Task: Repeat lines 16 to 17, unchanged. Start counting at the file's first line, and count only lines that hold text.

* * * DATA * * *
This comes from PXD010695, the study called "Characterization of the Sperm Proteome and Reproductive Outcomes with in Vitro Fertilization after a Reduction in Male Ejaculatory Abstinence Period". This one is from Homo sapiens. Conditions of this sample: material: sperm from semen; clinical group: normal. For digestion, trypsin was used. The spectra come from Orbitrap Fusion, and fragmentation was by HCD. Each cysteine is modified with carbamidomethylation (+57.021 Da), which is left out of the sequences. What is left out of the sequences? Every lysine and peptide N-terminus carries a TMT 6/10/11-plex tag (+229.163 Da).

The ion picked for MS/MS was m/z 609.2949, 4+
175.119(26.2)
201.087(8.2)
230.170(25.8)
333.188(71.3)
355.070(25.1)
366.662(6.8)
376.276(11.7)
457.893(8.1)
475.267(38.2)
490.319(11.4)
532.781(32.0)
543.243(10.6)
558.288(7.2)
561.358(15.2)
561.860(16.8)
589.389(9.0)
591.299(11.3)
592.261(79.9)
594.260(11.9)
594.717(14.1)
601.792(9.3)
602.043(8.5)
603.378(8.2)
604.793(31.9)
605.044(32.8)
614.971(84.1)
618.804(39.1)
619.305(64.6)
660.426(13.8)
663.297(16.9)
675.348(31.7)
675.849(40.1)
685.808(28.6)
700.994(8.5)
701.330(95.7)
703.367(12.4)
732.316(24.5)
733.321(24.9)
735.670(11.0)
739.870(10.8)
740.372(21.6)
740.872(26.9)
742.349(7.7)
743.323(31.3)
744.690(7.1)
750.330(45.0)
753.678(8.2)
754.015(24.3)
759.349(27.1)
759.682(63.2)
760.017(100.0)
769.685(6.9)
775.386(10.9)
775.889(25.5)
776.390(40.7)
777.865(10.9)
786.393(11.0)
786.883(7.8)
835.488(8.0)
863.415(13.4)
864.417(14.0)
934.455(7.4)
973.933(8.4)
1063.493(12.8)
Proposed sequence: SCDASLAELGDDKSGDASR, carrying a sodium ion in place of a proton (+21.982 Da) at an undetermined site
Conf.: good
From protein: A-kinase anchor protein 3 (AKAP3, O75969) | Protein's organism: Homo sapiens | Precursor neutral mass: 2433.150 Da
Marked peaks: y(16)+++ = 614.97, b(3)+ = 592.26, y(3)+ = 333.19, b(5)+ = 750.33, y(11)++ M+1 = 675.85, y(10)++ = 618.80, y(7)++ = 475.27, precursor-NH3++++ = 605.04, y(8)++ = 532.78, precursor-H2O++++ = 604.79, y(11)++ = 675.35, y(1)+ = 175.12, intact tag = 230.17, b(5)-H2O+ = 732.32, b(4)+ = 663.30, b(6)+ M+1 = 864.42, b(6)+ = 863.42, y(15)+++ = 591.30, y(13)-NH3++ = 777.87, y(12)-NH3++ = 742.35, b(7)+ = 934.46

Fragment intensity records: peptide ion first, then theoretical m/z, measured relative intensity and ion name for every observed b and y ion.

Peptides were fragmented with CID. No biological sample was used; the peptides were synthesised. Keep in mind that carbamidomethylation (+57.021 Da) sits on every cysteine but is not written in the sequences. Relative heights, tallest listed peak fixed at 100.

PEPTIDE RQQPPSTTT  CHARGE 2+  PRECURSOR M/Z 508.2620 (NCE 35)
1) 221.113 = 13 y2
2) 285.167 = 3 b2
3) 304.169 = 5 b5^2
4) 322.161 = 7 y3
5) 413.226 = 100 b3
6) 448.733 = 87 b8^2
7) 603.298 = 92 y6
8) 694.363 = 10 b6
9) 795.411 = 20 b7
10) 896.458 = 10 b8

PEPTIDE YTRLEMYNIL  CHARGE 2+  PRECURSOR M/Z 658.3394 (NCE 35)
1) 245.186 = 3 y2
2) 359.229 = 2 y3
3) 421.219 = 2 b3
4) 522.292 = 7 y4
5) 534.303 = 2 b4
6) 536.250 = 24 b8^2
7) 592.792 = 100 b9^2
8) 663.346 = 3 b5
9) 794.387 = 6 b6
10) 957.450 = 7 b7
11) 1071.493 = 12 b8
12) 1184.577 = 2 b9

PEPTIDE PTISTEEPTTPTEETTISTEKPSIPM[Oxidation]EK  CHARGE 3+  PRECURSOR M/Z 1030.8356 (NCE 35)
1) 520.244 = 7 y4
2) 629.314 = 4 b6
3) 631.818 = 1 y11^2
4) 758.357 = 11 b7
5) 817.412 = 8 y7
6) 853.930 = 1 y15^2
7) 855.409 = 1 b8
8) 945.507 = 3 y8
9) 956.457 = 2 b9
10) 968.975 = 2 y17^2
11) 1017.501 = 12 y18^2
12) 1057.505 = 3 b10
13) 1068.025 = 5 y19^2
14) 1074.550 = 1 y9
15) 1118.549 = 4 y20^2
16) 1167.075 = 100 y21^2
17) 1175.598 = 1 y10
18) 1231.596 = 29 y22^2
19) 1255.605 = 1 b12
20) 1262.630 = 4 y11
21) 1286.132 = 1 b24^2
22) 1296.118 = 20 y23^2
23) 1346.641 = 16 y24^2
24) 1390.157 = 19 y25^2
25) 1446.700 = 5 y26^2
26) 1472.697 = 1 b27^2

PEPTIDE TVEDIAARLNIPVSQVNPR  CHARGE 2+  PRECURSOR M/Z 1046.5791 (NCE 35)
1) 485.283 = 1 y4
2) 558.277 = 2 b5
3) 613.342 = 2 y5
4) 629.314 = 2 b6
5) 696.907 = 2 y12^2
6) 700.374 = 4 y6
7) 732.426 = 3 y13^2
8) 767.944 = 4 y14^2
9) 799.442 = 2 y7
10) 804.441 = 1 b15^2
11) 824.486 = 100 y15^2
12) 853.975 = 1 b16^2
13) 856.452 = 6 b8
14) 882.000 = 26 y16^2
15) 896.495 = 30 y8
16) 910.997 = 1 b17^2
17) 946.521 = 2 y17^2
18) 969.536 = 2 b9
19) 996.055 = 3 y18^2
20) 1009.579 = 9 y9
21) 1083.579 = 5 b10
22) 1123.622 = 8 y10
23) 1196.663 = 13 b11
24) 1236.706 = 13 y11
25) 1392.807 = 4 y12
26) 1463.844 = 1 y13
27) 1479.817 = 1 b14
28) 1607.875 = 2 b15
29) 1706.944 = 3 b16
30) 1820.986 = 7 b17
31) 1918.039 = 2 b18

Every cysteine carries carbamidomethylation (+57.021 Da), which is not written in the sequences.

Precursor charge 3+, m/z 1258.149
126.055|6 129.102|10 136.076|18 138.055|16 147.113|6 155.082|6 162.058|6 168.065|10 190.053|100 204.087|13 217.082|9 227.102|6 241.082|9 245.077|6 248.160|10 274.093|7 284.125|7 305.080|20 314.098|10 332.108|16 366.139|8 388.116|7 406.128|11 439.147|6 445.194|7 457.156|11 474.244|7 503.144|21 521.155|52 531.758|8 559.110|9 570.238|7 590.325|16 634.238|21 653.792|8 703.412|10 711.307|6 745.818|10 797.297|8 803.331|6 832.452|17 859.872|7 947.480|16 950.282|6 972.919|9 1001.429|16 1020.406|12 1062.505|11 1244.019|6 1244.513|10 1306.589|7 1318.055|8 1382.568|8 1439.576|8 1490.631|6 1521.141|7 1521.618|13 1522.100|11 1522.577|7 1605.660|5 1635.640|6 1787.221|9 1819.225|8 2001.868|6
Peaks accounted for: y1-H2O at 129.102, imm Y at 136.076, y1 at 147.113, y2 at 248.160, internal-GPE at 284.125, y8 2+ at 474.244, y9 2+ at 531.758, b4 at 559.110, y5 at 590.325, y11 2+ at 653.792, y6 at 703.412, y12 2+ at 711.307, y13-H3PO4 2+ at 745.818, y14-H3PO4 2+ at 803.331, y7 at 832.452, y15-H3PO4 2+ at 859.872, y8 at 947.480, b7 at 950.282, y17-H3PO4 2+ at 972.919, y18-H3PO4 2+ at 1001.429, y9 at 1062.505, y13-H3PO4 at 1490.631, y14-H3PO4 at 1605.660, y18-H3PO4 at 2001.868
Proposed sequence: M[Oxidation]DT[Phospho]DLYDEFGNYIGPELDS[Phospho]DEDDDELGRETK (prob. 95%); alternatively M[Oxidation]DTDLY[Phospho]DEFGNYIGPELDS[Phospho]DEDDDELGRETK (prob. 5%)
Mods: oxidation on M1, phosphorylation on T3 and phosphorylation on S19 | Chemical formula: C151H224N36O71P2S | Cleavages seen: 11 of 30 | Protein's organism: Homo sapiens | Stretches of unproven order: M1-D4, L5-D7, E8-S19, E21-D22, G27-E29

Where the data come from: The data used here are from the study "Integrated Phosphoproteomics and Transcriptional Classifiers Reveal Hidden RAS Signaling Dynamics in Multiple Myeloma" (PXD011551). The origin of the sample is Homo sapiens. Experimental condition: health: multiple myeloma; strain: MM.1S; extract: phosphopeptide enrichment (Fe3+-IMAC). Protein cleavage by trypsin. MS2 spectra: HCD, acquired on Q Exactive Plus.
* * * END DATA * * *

561.358(15.2)
561.860(16.8)